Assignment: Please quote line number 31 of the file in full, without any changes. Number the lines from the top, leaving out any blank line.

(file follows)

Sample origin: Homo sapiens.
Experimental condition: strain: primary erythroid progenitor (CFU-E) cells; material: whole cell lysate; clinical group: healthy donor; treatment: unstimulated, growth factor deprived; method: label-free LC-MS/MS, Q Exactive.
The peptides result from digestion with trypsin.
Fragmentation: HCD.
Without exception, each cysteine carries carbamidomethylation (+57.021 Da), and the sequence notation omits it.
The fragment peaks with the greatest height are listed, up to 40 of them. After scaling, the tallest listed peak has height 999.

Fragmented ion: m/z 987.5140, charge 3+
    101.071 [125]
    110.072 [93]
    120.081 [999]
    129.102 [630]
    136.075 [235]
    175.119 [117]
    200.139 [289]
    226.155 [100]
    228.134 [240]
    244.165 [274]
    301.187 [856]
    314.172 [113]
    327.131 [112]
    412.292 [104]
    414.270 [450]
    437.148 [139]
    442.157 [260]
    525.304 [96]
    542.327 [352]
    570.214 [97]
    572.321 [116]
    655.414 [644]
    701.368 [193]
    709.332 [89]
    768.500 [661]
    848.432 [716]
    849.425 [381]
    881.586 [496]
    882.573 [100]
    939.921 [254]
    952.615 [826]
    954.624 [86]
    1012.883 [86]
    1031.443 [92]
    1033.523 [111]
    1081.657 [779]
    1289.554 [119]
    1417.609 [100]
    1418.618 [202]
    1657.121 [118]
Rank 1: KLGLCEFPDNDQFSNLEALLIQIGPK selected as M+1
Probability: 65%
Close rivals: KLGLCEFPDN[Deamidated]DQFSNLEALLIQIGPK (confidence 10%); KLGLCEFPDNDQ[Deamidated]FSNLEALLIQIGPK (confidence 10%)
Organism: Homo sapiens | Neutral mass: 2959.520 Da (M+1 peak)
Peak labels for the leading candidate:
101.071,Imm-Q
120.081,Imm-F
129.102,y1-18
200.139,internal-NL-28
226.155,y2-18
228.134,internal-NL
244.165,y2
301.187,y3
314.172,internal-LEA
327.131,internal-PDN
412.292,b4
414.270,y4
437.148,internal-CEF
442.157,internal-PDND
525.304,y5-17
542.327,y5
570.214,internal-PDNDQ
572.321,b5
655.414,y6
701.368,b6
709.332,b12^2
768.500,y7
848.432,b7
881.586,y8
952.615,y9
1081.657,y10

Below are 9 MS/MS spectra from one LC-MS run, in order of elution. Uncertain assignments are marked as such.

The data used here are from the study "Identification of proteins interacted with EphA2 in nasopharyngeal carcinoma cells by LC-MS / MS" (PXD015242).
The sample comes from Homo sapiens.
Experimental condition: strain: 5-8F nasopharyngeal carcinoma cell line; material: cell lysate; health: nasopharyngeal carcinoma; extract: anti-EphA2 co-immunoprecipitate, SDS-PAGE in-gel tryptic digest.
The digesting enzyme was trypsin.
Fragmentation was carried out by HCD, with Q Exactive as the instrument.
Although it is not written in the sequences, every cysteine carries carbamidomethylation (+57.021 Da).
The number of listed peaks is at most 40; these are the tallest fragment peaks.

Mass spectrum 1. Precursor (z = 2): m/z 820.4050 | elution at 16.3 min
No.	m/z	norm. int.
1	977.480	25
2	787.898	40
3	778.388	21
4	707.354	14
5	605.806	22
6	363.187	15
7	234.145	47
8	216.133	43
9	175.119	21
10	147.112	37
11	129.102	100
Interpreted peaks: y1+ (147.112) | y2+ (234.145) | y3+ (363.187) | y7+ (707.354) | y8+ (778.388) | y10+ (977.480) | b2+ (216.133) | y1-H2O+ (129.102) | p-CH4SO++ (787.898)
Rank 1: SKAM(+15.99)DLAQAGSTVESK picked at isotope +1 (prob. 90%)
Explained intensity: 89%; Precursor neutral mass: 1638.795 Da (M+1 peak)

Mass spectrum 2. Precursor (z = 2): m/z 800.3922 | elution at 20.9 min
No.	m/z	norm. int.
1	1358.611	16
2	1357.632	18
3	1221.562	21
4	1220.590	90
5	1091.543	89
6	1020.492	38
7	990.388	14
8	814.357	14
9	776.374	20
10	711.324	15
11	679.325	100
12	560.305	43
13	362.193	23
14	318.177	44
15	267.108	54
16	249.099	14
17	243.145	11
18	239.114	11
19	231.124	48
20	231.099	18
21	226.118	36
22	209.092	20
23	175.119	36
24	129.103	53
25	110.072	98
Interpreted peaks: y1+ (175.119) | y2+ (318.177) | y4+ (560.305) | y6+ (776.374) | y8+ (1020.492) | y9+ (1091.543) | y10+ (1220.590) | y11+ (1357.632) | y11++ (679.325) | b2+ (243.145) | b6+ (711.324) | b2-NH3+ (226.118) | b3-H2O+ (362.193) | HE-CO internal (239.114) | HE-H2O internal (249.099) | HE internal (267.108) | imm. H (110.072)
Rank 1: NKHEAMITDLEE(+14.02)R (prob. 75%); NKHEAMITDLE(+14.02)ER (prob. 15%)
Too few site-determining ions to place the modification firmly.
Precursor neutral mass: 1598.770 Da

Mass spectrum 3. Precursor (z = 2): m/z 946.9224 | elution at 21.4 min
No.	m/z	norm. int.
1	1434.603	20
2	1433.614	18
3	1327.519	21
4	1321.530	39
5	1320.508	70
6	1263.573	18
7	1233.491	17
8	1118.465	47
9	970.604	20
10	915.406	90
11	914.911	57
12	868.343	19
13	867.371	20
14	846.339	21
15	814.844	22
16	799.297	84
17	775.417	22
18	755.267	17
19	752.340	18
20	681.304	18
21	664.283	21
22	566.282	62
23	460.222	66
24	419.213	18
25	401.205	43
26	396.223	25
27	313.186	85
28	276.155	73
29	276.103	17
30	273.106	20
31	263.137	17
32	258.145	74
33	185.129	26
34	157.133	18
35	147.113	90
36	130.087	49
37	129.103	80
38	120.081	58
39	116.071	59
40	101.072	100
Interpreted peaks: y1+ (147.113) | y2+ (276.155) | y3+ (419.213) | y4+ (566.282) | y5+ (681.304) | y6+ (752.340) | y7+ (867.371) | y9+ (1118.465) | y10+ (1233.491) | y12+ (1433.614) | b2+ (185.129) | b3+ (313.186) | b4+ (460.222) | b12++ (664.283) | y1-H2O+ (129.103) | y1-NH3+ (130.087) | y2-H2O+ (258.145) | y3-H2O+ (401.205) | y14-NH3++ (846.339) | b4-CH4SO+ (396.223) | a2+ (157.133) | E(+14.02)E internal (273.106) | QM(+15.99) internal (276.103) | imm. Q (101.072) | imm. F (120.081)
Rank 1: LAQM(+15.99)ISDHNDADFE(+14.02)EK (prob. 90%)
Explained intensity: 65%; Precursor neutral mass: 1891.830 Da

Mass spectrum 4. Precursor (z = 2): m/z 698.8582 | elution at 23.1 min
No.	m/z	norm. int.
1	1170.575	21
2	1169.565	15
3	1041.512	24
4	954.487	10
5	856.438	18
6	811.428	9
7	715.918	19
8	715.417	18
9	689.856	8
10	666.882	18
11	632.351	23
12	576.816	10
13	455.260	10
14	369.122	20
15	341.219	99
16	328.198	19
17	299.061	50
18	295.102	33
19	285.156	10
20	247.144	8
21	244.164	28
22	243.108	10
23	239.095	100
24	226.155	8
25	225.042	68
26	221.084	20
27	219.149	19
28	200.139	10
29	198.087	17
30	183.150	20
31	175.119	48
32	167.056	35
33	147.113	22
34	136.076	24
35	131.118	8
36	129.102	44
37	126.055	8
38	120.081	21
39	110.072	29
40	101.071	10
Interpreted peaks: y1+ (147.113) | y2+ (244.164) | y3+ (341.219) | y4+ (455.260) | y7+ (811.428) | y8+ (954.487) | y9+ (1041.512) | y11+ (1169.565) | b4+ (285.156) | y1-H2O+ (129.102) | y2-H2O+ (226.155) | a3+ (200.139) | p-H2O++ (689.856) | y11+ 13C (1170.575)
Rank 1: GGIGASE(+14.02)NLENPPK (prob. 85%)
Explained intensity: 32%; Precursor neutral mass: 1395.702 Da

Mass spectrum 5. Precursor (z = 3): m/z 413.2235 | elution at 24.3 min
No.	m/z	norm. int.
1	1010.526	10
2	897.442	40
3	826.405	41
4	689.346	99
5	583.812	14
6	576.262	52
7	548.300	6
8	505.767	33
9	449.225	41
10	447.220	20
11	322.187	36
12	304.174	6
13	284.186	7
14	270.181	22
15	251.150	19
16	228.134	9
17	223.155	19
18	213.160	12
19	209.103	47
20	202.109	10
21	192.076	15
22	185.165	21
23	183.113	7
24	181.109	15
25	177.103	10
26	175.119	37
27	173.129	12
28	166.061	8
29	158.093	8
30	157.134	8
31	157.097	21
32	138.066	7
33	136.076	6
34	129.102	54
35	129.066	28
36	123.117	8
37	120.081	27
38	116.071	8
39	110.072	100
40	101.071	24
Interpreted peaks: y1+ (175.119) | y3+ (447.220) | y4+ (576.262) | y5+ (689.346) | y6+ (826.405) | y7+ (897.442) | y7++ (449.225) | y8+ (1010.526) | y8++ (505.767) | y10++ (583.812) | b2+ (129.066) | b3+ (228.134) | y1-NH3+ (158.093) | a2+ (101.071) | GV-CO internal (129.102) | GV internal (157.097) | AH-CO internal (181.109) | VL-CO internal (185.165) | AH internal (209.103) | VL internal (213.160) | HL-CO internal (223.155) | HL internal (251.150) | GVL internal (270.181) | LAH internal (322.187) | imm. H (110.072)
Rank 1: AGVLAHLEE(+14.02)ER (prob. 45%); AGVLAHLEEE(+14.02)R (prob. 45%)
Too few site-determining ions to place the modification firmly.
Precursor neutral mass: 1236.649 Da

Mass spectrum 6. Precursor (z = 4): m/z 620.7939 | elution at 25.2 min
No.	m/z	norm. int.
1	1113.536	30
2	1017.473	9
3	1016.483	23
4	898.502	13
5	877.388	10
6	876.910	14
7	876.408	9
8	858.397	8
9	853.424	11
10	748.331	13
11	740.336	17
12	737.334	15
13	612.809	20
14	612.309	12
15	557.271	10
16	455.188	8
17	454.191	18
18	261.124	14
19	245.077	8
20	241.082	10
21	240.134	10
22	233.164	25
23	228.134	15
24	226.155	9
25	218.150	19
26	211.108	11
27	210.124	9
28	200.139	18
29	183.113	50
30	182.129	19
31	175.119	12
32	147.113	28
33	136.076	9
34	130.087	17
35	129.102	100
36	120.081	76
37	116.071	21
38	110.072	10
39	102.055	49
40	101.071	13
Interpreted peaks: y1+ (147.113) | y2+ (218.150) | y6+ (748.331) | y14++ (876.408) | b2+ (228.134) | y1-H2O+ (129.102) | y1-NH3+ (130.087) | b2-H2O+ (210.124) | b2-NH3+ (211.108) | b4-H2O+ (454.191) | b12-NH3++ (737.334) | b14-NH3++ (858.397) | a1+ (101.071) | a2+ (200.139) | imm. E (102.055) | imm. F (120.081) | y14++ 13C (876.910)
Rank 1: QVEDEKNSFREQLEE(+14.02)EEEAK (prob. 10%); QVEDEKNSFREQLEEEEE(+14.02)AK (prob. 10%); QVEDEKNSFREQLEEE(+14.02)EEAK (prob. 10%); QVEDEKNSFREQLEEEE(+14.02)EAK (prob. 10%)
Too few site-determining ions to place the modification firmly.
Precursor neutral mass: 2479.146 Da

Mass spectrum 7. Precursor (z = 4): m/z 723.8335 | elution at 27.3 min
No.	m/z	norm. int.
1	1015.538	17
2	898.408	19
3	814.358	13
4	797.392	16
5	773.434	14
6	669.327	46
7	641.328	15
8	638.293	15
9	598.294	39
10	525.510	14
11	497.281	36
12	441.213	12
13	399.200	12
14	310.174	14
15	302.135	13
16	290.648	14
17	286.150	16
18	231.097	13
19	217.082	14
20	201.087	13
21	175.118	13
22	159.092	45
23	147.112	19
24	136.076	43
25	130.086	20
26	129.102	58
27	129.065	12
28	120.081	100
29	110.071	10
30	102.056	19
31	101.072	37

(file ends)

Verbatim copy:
    709.332 [89]